There are some ways to perform real time damage prediction on the wind turbine blade structure. Some rely on the deformation measurement at some points at the blade (Schubel et al., 2013). Some of them rely on the measurement of vibration characteristics of the blades, comparing the modal analysis of a baseline with the real vibration of the blade over time (Lading et al., 2002 and Fan & Qiao, 2011). A big part of the predictive maintenance in the field is done with acoustic emissions (AE) on the surface of the wind turbine blades. Some of the methods rely on capturing the waves in the failure moment, which might be generated by an impact, yield, crack, or other events (Sengupta et al., 2015). In this method, it is possible to perform the predictive maintenance only with receptor sensors, without the need of actuators. Other methods utilize source actuators and are capable of pinpointing the damages at any moment, not only at the moment they happen. Through an array of actuator and receptors (mostly piezoelectric - PZT), it is possible to generate surface elastic waves and detect changes on the signature, from a baseline set of data. These changes in signature can be used to identify surface damage, existence, location and size, performing, in real time, what is known as Structural Health Monitoring (SHM). The longitudinal and bending surface acoustic waves are called Lamb Waves, as the wave equations were deduced by Horace Lamb, for isotropic infinite flat plates (Lamb, 1917). The field of structural health monitoring that uses Lamb Waves is called LW-SHM.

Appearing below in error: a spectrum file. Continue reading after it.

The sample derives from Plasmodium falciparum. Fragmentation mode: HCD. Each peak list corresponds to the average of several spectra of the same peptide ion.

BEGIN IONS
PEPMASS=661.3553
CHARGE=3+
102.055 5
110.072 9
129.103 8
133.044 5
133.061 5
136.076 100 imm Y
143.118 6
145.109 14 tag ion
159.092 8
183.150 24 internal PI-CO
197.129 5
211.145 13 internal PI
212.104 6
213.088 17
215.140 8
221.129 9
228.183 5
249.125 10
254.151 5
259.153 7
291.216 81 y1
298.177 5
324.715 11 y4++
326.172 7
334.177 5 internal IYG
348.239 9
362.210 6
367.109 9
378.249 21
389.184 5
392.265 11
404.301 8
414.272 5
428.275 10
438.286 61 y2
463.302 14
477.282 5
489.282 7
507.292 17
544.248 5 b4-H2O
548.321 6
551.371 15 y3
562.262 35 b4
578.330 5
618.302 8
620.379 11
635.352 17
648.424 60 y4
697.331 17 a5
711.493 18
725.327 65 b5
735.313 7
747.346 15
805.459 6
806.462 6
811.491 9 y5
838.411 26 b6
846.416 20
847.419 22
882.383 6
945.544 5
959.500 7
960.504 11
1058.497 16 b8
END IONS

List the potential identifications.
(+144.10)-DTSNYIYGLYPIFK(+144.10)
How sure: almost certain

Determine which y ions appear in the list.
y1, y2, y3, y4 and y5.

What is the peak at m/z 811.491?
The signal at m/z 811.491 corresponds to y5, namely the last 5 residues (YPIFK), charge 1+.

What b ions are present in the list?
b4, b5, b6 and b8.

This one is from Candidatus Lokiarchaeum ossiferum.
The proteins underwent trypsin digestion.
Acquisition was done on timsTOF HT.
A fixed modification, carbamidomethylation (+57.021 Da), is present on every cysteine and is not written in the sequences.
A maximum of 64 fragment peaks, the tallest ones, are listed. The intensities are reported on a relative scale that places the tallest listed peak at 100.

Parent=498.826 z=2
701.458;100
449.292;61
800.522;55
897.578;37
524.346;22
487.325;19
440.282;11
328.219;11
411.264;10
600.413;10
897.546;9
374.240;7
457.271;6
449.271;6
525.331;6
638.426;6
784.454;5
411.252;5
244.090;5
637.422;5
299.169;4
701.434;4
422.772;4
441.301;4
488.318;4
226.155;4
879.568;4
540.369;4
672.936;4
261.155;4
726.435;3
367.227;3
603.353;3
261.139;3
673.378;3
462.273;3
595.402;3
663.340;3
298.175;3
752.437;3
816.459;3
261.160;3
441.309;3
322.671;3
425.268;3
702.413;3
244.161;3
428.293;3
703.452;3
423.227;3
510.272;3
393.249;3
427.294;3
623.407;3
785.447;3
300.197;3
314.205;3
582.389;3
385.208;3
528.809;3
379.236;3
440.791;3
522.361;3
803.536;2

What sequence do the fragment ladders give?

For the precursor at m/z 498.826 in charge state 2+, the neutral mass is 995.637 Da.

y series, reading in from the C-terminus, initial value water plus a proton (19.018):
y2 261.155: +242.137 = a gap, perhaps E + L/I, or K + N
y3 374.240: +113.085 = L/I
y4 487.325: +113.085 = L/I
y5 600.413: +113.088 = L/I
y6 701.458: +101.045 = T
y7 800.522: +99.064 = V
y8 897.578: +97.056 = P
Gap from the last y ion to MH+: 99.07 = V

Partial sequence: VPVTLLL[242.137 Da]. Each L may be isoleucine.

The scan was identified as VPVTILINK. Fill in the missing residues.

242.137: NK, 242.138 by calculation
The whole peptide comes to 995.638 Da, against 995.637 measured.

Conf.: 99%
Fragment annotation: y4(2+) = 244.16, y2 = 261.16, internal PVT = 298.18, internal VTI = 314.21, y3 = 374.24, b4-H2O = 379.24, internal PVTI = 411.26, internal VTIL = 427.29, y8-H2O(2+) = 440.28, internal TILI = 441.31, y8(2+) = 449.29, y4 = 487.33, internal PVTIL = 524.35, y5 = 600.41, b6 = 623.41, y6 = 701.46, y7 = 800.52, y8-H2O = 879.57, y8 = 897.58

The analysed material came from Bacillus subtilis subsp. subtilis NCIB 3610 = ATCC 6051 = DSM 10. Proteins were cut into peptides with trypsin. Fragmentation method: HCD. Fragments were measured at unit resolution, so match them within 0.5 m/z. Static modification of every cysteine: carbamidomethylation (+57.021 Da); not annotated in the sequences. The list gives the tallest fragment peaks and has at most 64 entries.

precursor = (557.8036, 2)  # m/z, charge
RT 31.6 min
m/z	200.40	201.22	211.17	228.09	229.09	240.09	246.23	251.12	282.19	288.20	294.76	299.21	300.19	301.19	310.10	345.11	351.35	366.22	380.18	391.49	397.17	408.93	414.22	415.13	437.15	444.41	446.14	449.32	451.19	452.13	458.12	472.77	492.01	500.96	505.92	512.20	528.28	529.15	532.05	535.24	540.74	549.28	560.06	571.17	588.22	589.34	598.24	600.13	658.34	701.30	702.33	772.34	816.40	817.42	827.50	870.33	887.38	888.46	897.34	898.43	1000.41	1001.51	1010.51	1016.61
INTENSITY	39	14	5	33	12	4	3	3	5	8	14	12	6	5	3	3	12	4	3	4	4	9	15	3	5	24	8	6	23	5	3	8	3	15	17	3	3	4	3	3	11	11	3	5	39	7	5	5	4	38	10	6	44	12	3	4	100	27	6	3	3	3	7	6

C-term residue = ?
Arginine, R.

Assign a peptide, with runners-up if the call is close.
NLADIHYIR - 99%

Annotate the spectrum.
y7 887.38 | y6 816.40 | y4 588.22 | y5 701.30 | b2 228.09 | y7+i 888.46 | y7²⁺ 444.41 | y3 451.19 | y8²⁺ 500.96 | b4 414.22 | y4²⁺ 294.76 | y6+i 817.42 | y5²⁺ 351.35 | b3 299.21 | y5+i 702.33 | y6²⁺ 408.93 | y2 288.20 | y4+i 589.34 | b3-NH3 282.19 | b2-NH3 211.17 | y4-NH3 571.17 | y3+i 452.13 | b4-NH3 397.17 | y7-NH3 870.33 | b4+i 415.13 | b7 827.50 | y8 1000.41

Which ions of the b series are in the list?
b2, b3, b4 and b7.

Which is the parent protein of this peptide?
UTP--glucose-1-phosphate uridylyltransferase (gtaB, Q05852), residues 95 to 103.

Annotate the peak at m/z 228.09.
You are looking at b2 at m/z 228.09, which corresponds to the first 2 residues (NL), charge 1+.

As discovered by Lamb (1917) and observed on future experimental studies, the Lamb waves are dispersive by nature, which means the velocity of each wave component varies with its source frequency. Also, there are two main modes of vibration with its harmonics: the symmetric “S” mode, which is the surface acoustic wave that propagates radially and also vibrates radially (also called longitudinal wave) and the asymmetric “A” mode, which is the surface acoustic wave that propagates radially and vibrates perpendicularly to the plate (also called bending wave). Due to the inherent physics, generally the A wave is slower than the S wave, and for orthotropic materials (Daniel & Ishai, 1994) such as fiberglass, the wave velocity is very dependent on fiber direction for the S wave, whereas not so dependent of fiber direction in the case of A wave. The A wave has considerably bigger amplitudes for smaller travel distances (order of magnitude of 0.1 m travel distance) than the S wave, although the latter type has smaller attenuation over distance (Ono & Gallego, 2012). It has been shown that when a failure is present in the surface of a plate, the failure acts as a source, also known as scatter signal (Wang et al., 2004). Hence, knowing the group velocity of the wave, it is possible to analyze the arriving signal to receptor sensors, considering the signal originated from the source, traveled until the failure and traveled from the failure to the receptor. The total time of travel is called time of flight (TOF). Capturing the signal in real time and subtracting from a baseline, it is obtained a scatter signal, which, together with the TOF concept, can be used to obtain the position and size of damages, even for many damages happening at the same time (Qiu et al., 2013).